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Handling bananas isn't everyone's cup of tea, even within the produce business. As a matter of fact, for every 100 people working in produce, maybe two are in bananas. Very few people know how to gas, ripen and process bananas properly.
Bananas are harvested green. Unlike vine-ripened tomatoes, vine-ripened bananas don't taste very good. If bananas turn yellow on the plant the starch in the banana never turns to sugar and they become bland with a cottony texture.
After they are picked, boxed and put on ships, bananas are kept at 57 to 58 degrees at low humidity so that the ripening process is slowed to a crawl. The temperature is taken every hour during the voyage. Once at their destination, bananas can be ripened in their containers or, more often ripened in special warehouses.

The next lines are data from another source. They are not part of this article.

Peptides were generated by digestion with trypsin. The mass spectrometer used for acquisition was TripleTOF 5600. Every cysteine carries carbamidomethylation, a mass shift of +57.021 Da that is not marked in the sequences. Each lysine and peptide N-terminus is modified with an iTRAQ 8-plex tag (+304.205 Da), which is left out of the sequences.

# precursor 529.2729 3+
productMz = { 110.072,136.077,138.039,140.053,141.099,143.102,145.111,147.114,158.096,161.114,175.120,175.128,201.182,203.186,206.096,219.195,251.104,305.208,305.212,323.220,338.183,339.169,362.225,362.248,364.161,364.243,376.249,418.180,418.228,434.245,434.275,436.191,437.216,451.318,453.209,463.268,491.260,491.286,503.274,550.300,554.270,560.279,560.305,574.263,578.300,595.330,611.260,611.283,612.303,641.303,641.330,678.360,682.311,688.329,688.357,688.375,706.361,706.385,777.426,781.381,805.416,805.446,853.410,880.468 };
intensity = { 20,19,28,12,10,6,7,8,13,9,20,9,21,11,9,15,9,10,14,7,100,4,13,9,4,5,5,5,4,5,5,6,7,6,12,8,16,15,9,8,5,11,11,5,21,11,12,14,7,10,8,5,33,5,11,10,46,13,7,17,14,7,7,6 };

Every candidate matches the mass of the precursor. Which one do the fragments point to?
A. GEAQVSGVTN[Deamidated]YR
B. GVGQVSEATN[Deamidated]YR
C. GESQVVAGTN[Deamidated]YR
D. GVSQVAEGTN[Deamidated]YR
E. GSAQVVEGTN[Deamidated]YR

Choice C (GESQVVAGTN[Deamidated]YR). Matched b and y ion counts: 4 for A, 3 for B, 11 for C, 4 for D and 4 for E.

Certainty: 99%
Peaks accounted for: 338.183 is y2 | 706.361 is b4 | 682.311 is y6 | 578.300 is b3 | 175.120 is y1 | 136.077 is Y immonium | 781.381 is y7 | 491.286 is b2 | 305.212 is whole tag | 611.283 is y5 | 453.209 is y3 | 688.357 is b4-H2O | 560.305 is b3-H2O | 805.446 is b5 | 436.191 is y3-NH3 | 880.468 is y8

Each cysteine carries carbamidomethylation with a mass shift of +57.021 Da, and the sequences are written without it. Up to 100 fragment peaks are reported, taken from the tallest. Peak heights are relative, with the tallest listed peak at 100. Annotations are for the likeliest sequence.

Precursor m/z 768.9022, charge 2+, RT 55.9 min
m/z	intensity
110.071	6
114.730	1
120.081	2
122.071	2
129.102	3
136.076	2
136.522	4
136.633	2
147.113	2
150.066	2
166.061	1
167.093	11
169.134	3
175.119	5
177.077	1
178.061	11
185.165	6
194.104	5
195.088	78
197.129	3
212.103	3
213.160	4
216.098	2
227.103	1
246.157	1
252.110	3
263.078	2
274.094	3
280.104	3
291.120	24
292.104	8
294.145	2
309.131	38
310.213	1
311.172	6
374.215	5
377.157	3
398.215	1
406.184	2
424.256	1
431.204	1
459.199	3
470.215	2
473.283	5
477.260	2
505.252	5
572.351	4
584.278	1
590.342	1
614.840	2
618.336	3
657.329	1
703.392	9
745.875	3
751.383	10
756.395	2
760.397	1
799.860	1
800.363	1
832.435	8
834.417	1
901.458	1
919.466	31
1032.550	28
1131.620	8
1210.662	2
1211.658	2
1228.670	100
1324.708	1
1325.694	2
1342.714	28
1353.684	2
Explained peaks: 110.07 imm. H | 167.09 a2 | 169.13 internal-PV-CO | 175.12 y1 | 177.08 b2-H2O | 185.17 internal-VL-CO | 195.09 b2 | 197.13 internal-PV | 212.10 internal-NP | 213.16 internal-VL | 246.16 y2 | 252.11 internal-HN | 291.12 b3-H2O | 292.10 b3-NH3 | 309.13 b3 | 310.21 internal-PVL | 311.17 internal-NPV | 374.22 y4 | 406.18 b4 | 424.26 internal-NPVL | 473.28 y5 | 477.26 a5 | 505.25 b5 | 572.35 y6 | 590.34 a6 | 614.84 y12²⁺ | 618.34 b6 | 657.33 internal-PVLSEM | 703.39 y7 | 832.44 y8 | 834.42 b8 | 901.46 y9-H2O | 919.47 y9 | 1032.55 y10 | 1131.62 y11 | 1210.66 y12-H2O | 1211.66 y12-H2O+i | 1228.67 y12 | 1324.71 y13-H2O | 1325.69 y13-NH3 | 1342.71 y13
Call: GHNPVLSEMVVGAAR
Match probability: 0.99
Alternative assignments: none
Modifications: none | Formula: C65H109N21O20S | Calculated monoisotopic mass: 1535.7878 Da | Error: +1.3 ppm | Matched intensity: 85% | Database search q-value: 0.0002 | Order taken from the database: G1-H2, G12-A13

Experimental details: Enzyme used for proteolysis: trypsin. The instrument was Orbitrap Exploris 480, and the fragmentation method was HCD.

When it is time to ripen the bananas, ripening rooms are heated to 65 to 67 degrees, depending on how fast the bananas are scheduled to ripen. At the same time liquid ethylene gas, a natural gas emitted from some ripening produce such as tomatoes and apples, is distributed throughout the sealed ripening rooms. This process allows the bananas to ripen evenly without effecting the color or texture of the fruit.
The ripening process takes from three to seven days, depending on how the temperature, humidity and amount of ethylene gas are controlled. When the bananas reach a temperature of 60 degrees, they are ready to ship to market. The time from harvest to your supermarket produce section takes between 14 to 20 days in the United States, 20 to 30 days in Europe.